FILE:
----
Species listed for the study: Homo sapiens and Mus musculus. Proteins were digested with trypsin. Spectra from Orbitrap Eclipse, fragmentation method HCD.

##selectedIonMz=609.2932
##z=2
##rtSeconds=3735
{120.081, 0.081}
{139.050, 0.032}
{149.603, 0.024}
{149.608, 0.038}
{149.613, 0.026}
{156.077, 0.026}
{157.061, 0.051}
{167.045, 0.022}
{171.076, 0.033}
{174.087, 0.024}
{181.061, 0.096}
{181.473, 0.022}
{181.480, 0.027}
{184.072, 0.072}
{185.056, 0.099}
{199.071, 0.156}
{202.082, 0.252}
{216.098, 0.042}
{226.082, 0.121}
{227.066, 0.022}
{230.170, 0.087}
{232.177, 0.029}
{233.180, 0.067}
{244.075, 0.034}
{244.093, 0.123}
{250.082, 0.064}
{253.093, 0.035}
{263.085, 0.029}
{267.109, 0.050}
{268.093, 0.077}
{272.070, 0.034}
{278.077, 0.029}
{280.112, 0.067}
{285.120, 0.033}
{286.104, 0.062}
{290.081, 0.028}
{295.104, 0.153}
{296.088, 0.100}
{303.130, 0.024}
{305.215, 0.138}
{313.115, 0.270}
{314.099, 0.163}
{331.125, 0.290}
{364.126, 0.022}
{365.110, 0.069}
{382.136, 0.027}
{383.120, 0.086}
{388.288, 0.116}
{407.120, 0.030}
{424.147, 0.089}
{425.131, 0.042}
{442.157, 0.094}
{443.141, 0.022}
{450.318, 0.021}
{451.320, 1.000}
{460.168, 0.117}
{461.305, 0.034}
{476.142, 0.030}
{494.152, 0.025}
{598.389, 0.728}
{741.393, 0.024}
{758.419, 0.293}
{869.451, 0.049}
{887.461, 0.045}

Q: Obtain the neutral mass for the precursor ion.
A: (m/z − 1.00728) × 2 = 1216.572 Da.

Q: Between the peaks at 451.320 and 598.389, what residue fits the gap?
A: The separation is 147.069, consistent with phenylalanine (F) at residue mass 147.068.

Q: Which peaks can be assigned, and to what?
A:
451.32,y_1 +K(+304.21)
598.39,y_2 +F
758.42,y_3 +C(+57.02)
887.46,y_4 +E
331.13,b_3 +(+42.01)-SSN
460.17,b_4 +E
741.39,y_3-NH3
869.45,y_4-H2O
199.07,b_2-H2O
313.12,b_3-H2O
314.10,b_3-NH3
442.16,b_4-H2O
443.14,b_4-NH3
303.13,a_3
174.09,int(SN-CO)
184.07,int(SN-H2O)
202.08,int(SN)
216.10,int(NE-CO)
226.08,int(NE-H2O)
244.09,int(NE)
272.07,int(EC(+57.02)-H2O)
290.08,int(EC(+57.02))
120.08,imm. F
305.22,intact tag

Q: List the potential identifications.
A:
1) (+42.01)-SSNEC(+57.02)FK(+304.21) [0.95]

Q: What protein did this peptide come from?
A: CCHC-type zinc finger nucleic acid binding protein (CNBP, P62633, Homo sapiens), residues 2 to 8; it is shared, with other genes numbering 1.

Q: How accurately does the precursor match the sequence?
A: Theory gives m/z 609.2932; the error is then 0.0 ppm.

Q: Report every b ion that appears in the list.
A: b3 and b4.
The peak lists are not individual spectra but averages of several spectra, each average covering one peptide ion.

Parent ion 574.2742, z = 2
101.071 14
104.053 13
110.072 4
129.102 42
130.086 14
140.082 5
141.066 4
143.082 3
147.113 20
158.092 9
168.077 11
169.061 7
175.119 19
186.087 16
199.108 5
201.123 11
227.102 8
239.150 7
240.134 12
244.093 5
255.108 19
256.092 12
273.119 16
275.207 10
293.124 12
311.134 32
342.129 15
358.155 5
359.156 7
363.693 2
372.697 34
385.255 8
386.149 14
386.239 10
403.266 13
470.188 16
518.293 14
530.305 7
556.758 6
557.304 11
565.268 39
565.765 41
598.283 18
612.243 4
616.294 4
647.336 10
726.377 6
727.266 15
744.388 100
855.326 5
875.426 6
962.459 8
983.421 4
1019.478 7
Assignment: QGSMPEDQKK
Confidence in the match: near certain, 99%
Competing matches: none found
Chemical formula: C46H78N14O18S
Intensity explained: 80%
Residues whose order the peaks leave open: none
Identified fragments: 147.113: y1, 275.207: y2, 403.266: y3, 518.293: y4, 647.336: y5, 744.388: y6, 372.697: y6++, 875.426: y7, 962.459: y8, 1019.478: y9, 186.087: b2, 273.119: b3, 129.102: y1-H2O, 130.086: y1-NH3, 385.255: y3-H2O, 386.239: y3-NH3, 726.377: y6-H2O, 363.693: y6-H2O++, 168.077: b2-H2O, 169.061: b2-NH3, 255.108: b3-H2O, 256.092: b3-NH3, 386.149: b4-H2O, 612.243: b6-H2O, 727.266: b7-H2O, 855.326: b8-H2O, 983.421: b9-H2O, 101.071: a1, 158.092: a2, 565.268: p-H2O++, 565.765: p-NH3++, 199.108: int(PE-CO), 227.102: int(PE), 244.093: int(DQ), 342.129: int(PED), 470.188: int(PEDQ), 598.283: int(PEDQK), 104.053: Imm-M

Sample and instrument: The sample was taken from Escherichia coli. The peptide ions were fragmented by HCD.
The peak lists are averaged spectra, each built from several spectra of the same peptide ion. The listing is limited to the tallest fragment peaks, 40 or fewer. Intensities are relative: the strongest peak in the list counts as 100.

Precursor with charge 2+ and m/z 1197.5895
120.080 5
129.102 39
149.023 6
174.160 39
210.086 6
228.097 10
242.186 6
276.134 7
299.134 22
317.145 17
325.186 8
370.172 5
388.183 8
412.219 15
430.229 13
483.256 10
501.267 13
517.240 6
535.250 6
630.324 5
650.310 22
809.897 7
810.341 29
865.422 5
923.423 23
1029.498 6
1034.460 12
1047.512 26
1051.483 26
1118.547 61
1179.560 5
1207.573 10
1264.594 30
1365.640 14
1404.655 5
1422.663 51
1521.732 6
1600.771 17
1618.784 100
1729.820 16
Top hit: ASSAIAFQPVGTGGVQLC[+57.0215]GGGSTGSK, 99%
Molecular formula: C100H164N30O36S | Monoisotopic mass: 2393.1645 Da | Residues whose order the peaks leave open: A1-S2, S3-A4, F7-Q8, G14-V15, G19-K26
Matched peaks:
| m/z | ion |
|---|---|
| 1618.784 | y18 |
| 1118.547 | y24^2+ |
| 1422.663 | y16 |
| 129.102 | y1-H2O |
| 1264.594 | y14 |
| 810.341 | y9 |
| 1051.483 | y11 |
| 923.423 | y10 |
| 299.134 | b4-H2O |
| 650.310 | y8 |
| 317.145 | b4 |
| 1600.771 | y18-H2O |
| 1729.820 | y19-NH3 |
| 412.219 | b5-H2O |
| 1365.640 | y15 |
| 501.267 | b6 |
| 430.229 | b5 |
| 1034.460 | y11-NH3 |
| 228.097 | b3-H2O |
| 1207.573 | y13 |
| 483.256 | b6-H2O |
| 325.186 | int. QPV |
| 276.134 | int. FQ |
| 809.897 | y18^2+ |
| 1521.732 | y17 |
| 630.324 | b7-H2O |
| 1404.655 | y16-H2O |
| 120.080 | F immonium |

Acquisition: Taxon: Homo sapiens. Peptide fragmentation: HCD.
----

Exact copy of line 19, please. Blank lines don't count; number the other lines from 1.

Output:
{185.056, 0.099}